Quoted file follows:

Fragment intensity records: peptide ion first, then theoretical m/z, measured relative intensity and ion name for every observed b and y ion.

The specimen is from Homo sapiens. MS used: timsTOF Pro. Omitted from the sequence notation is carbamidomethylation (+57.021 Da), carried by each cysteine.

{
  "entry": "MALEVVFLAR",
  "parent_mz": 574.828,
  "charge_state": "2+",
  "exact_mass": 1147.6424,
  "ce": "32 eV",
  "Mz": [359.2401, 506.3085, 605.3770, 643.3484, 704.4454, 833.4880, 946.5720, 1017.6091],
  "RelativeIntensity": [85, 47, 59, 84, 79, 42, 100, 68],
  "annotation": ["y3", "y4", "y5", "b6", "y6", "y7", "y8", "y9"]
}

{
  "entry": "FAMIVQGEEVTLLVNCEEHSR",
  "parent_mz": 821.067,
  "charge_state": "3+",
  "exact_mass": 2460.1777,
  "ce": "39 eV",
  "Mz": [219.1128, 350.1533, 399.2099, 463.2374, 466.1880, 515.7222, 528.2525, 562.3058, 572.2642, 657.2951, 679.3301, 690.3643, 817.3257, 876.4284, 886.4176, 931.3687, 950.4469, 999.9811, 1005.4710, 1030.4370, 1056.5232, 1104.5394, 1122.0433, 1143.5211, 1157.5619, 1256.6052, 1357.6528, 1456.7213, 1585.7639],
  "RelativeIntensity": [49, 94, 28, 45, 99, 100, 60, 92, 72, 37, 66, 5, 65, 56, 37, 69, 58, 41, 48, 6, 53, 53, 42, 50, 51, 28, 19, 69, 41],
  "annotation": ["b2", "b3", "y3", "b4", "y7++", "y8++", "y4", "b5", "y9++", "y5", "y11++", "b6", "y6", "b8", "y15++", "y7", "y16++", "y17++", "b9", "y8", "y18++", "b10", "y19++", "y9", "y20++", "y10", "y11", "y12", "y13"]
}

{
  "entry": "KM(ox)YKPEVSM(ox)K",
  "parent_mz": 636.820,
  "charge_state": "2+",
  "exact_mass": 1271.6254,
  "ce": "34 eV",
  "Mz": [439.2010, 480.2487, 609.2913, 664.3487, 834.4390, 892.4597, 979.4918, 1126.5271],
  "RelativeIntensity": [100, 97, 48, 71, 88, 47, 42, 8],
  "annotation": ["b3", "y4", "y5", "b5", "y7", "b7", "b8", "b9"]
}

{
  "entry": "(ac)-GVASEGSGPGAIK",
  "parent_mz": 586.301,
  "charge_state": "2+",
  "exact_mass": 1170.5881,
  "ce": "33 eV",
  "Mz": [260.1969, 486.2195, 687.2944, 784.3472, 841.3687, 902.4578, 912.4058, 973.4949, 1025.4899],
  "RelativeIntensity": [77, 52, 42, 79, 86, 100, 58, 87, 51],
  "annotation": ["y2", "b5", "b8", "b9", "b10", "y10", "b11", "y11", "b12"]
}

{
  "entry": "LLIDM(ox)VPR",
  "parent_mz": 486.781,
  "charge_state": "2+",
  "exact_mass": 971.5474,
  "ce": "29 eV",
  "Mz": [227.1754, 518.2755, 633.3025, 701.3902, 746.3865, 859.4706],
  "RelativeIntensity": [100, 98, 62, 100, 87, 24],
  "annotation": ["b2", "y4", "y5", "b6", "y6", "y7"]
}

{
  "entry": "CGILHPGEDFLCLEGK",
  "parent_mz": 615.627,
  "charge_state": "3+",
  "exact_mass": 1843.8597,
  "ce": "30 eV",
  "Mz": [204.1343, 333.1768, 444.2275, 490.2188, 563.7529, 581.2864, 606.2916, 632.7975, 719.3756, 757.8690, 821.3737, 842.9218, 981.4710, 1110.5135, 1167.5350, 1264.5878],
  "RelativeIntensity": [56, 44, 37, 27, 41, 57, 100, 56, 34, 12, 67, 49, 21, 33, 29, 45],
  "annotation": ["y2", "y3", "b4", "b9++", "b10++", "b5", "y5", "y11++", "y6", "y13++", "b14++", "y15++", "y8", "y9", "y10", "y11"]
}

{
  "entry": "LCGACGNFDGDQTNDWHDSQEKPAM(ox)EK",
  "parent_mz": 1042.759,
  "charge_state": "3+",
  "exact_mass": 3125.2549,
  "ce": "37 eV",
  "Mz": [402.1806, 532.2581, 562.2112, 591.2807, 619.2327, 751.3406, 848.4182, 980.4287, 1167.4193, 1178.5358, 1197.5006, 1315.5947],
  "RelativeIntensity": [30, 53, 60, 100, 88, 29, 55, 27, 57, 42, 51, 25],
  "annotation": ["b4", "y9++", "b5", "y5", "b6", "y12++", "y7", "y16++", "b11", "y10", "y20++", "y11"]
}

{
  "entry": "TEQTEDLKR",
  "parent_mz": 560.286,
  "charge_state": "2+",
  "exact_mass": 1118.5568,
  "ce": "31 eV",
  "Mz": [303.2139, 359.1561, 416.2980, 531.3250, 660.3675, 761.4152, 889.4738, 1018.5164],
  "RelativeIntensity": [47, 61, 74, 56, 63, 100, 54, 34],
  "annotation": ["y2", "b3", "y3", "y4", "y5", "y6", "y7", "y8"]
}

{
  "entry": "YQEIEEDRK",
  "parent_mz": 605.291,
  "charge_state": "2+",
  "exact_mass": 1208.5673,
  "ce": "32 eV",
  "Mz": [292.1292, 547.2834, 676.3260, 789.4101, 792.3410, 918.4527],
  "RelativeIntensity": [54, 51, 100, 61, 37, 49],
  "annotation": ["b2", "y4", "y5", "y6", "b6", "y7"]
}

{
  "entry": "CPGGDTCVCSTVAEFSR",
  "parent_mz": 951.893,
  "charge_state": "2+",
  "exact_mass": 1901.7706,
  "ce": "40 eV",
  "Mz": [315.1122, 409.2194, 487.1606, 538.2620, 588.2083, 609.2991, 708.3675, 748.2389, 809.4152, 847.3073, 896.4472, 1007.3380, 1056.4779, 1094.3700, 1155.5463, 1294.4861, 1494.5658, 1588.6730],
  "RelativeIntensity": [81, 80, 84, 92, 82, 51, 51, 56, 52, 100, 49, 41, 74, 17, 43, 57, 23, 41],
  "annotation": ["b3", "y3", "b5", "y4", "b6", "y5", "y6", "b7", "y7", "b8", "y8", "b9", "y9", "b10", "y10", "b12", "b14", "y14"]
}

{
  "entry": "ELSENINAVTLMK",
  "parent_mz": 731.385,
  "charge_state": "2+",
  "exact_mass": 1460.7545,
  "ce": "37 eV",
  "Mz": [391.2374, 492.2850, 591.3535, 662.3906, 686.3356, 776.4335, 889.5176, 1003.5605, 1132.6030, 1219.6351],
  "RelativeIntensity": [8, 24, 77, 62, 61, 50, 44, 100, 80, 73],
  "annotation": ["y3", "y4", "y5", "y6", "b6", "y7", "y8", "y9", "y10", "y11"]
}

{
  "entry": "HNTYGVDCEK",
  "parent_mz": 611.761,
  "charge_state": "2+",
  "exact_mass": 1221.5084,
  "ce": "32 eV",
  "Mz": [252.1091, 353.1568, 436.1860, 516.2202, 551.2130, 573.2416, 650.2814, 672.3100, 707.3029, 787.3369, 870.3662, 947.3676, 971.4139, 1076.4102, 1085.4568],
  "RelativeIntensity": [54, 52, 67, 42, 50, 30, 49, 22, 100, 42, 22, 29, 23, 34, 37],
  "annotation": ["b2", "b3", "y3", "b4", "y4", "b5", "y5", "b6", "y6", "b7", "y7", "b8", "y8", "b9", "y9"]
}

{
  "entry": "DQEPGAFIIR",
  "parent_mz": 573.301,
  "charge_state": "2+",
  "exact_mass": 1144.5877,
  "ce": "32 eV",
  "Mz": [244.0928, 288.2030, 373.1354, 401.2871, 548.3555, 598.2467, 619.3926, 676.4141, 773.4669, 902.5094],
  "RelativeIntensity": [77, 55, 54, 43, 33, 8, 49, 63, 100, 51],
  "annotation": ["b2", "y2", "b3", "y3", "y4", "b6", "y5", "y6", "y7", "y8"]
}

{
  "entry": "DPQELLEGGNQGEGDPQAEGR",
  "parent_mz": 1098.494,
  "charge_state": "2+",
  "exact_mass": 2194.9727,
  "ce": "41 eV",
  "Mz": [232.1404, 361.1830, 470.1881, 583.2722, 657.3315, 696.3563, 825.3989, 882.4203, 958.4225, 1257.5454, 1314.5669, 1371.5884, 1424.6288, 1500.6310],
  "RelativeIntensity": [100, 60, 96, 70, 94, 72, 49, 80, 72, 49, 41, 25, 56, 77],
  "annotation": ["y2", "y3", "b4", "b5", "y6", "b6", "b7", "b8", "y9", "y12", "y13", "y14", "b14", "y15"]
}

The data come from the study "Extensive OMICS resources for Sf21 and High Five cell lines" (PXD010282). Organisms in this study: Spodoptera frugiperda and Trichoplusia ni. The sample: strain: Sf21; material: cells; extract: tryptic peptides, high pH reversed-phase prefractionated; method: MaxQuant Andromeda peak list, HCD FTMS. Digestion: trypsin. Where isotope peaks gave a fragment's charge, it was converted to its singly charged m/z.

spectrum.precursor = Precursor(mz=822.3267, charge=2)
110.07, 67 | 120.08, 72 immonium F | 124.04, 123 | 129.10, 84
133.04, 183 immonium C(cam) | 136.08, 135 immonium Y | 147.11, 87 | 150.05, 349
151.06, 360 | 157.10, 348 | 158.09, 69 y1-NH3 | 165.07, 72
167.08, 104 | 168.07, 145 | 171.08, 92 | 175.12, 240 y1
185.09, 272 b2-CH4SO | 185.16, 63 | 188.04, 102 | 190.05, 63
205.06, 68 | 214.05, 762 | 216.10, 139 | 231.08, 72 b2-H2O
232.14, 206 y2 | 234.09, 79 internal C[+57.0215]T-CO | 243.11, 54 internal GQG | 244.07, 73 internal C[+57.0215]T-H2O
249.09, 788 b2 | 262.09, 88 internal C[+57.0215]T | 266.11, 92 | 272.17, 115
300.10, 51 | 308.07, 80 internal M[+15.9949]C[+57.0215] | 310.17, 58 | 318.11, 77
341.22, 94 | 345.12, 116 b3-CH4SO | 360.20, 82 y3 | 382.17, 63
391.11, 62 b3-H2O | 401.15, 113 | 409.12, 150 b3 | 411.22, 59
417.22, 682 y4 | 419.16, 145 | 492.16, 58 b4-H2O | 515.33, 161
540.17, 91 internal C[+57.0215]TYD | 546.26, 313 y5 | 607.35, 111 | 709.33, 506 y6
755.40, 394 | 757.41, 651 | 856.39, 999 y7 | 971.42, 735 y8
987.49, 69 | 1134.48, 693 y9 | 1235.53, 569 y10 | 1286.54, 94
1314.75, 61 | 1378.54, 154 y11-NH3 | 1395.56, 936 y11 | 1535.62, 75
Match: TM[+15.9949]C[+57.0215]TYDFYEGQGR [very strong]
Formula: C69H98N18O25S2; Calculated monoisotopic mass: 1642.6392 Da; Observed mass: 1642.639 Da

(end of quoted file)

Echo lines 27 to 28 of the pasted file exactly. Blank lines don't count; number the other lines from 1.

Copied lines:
  "exact_mass": 1271.6254,
  "ce": "34 eV",